3-D Structures Offer Efficient Mixing
Complex three-dimensional structures of 10- to 300-µm-diameter microchannels fabricated in a photocurable resin mix fluids more efficiently and in a smaller footprint than 2-D and 1-D devices, report researchers from the University of Illinois at Urbana-Champaign in the April issue of Nature Materials. They suggest that the devices may find use in biotechnology, chemistry and fluidic-based computing applications.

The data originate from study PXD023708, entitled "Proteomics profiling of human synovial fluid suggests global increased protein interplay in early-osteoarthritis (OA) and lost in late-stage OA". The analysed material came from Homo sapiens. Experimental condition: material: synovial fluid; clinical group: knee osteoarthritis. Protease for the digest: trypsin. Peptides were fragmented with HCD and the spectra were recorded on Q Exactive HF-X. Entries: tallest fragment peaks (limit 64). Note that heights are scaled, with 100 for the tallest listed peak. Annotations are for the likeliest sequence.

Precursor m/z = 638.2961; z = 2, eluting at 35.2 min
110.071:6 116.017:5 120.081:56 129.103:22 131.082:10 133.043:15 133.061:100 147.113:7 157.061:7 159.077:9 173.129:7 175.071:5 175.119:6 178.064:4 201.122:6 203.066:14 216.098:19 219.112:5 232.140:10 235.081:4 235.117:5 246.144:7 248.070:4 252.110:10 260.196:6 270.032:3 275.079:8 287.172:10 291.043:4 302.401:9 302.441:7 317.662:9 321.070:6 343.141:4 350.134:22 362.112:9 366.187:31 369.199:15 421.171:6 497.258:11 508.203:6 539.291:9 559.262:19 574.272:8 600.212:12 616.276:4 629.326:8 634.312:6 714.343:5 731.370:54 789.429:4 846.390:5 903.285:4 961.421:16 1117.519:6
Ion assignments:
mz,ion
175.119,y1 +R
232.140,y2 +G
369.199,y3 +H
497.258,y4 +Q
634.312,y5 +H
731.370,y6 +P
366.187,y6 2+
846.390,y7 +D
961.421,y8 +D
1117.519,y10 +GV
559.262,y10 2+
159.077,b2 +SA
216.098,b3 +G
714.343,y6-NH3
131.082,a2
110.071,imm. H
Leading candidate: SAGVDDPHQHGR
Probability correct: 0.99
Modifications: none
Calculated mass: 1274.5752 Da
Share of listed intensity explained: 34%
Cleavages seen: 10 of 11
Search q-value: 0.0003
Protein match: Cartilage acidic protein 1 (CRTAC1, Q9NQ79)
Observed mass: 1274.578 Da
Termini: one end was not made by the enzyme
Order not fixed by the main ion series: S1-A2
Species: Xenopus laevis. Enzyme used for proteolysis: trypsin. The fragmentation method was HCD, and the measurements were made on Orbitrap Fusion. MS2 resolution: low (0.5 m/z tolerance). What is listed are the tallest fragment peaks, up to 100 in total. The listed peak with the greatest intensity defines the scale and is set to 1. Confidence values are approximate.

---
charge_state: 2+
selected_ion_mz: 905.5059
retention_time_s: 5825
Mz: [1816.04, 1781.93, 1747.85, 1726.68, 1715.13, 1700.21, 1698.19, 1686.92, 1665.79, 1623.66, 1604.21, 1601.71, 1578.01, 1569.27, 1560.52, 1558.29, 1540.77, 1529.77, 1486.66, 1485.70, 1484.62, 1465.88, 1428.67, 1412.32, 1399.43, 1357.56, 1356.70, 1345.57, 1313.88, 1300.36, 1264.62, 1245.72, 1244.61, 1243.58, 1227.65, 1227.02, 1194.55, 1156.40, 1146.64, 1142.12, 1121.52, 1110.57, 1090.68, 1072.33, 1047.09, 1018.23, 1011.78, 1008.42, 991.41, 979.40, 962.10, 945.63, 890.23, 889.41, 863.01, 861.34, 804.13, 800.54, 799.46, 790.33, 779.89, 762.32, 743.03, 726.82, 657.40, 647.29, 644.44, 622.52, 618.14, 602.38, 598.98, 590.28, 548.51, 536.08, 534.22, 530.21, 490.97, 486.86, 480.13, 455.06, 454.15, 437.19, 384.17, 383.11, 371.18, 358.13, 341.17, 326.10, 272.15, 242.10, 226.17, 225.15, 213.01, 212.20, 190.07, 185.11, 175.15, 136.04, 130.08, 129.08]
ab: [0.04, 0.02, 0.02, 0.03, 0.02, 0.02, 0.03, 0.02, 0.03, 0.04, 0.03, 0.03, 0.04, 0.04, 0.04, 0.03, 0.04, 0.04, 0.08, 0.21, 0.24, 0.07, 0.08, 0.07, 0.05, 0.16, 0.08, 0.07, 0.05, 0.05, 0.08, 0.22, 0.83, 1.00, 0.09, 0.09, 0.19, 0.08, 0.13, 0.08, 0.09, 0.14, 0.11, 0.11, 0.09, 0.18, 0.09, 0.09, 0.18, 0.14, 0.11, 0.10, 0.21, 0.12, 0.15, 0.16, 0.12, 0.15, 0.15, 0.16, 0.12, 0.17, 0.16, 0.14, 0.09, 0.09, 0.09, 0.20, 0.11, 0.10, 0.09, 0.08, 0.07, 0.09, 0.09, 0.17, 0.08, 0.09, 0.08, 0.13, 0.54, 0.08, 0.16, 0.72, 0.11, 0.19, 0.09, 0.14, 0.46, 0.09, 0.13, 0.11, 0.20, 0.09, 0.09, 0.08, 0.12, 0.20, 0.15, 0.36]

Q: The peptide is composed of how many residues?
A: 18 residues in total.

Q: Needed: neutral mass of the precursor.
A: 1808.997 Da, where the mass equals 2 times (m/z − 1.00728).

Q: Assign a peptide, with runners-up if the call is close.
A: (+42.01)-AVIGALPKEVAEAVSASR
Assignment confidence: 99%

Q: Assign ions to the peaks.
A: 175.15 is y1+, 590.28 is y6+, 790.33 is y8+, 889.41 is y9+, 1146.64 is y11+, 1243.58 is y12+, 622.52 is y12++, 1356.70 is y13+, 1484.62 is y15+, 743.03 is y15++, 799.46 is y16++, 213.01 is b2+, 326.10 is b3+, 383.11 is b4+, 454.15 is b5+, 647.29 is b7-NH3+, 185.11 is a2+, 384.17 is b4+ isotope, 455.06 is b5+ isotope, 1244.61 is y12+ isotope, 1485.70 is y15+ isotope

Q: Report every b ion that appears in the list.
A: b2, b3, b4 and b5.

To produce the structures, the scientists use an automated direct-write system to fabricate a 3-D layered scaffold pattern in fugitive organic ink. They infiltrate the pattern with an epoxy resin, remove the ink and produce square-spiral mixing towers by introducing the photocurable resin, which they expose in the desired pattern through photomasks. They used fluorescence microscopy to compare the mixing efficiency of the 3-D devices with 2-D and 1-D microchannel designs.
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